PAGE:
Lee Fentress, a Washington attorney representing Moses Malone, said yesterday that the Houston star "would be interested in playing for the Bullets."
However, Bullet General Manager Bob Ferry said it is unlikely Malone will ever sign with the Bullets. The bidding for his services is expected to go as high as $2.5 million a year, a sum Washington apparently is unwilling to pay. Malone becomes a free agent as soon as the playoffs are over.
"Sure, we'd love to have him; he's a superstar," Ferry said yesterday, "but it's doubtful we could get him. There are too many teams that can outbid us. We just don't have much to give them (the Rockets) for him."
Malone, 28, led the NBA in rebounding (14.7) and was second in scoring (31.1) this past season. He is considered the top attraction among the 63 free agents, and it is almost certain he will soon become the highest-paid player in league history.
Malone turned down a $1.5 million a year offer from the Rockets in midseason, but had been saying he preferred to stay in Houston. Fentress said yesterday, however, that Malone is now considering a move.
"At the beginning of the season and until February, Moses was inclined to stay in Houston if he could," Fentress said. "He never really looked forward to free agency and all of the hoopla and the sweepstakes involved, but because of Houston's inactivity, he's ready for it now . . . I think it's in his best interest to move if the price is right."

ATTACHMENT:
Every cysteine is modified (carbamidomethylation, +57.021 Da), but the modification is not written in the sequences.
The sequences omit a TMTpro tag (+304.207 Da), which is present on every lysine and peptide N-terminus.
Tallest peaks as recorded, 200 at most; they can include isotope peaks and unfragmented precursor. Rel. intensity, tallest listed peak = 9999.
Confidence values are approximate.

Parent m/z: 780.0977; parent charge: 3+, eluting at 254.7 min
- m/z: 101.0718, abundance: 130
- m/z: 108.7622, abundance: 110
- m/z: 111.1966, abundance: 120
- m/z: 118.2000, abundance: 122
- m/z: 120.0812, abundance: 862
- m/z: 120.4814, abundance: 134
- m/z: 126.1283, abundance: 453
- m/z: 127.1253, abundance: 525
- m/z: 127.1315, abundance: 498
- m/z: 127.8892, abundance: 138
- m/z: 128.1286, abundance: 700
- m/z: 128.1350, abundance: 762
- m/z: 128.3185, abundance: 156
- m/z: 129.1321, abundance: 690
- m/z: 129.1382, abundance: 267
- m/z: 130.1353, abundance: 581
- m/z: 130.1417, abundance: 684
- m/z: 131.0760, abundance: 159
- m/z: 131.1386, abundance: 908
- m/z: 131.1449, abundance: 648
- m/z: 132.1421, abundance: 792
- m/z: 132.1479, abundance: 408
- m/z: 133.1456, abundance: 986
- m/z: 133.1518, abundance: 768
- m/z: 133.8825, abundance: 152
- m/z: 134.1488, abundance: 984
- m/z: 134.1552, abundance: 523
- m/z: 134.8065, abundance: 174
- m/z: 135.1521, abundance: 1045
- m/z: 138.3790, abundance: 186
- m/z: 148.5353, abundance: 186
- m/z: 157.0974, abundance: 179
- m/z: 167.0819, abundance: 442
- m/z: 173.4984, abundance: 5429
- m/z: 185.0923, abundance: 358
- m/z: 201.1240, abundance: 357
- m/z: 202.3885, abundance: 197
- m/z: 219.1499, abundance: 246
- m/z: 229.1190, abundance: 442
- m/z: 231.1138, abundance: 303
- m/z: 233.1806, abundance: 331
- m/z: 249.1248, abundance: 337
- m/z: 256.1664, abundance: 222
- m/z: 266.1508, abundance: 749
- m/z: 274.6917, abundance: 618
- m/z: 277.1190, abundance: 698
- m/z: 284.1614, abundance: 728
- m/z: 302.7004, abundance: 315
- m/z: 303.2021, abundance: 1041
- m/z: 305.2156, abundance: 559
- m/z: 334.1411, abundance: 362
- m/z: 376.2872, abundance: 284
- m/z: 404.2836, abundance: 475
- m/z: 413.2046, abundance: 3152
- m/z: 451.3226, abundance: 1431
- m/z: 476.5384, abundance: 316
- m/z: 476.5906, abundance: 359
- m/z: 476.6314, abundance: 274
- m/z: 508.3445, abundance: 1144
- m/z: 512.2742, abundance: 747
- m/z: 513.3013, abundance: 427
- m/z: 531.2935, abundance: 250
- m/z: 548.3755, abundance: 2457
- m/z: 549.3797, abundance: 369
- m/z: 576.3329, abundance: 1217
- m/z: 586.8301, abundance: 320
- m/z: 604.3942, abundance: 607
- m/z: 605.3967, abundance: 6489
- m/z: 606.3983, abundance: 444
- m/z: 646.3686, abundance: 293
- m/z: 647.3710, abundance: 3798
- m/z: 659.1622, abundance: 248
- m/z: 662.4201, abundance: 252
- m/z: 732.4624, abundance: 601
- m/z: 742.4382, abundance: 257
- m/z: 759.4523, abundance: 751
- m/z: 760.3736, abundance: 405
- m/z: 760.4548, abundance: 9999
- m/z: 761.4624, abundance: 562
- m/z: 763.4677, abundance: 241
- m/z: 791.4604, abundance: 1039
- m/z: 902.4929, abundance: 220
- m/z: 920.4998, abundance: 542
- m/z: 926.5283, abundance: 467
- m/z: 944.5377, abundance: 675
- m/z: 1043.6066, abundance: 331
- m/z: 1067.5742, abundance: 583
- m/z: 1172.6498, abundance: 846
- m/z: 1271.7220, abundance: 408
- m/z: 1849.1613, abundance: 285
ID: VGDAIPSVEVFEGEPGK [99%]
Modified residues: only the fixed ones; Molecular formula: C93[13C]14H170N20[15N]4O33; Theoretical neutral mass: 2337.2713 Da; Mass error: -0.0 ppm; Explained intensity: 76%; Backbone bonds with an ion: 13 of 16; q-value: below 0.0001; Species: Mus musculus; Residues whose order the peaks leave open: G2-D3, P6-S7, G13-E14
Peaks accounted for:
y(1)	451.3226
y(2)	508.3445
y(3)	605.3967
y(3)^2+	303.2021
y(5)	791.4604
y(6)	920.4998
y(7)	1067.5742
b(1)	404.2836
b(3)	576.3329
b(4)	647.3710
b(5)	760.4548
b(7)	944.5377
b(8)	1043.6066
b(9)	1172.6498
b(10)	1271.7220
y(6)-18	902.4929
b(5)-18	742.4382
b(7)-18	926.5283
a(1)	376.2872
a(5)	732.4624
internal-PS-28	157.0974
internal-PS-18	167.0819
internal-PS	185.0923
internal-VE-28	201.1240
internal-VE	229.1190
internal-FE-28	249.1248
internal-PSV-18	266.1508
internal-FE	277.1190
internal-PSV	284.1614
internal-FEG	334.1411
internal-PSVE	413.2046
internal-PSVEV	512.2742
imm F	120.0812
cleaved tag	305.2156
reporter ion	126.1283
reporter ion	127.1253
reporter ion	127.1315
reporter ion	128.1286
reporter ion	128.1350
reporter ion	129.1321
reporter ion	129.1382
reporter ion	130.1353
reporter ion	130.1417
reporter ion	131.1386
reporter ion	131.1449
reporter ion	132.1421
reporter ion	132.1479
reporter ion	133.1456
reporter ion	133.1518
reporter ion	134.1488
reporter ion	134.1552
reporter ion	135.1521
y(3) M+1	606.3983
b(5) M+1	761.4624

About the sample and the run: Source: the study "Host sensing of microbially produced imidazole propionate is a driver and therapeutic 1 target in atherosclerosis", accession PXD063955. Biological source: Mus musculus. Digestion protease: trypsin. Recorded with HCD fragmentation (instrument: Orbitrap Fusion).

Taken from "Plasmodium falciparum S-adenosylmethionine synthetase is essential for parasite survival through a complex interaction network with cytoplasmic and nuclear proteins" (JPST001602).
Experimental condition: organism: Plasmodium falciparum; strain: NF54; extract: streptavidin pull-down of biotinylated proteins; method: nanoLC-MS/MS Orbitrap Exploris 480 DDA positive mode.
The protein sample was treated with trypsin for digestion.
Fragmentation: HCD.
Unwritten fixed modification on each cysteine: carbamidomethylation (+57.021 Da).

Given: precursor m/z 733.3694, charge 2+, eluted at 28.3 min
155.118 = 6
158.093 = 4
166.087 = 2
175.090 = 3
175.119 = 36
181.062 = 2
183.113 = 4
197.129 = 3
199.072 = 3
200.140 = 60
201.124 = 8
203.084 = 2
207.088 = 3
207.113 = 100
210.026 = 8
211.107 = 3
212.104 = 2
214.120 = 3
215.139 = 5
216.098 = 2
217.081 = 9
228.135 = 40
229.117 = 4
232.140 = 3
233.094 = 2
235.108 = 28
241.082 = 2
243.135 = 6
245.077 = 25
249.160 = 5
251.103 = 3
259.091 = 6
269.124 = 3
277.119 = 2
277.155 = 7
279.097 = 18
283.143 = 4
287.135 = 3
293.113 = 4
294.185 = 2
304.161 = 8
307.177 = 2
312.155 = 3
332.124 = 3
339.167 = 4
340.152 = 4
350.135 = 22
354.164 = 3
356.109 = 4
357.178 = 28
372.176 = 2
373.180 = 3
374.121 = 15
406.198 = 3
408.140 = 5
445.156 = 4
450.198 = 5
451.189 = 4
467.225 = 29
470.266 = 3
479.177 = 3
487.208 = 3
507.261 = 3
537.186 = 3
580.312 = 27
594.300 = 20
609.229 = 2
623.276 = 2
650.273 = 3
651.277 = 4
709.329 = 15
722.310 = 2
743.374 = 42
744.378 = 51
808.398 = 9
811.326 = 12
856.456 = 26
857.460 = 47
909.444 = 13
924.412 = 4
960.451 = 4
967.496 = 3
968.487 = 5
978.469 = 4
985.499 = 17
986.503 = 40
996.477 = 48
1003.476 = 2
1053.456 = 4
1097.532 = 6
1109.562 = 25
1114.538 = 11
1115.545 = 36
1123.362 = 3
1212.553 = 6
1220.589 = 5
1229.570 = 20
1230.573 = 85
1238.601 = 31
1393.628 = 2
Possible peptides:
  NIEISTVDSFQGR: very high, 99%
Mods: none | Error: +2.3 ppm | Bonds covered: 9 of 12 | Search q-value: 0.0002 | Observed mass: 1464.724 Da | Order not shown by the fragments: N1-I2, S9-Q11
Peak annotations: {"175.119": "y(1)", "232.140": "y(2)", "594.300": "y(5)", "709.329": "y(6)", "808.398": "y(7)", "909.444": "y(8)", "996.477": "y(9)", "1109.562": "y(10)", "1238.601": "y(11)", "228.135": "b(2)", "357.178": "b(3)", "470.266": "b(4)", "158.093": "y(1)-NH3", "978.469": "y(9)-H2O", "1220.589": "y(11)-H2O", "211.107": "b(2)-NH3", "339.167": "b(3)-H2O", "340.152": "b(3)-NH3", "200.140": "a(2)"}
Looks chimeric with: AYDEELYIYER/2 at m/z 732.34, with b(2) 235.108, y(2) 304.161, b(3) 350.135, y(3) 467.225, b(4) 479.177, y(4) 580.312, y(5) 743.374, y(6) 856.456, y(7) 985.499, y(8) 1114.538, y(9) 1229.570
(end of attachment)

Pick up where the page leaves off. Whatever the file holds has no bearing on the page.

Malone spends parts of the offseason in Washington and has played in the Urban Coalition summer league here. "He likes the Washington area," said Fentress. "He knows the city and he's comfortable here, but we'd be surprised if the Bullets make a bid for him because that just hasn't been Mr. (Bullet owner Abe) Pollin's way of doing things."
Malone and Pollin were unavailable for comment yesterday. Pollin said April 26 that he would like to have Malone, "but I don't think we could afford him." He added that if "that $2.5 million figure is true, then I know I'm not interested."
Malone is already one of the highest-paid players in the league with an annual salary of $1 million. Magic Johnson of Los Angeles is believed to have the NBA's most lucrative contract--a 25-year, $25 million dollar pact.
By becoming a free agent, Malone can shop around the league for the best offer, then present that offer to the Rockets. Houston would then have 15 days to match the offer and keep Malone, let him go without compensation or match the offer and then trade him to the team making the offer or to another team.
"It's a twofold problem when you talk about getting Moses," Ferry said. "The money is secondary. It's making a deal after you take care of the money that will be just as difficult. The only shot the Bullets would have at him is to make a deal with Houston because we aren't going to outbid anybody for him. I don't want to mislead anyone; we just don't have much of a realistic chance of getting him."
Los Angeles, New York, Philadelphia and New Jersey all have made it known they are interested in Malone and they also have the dollars.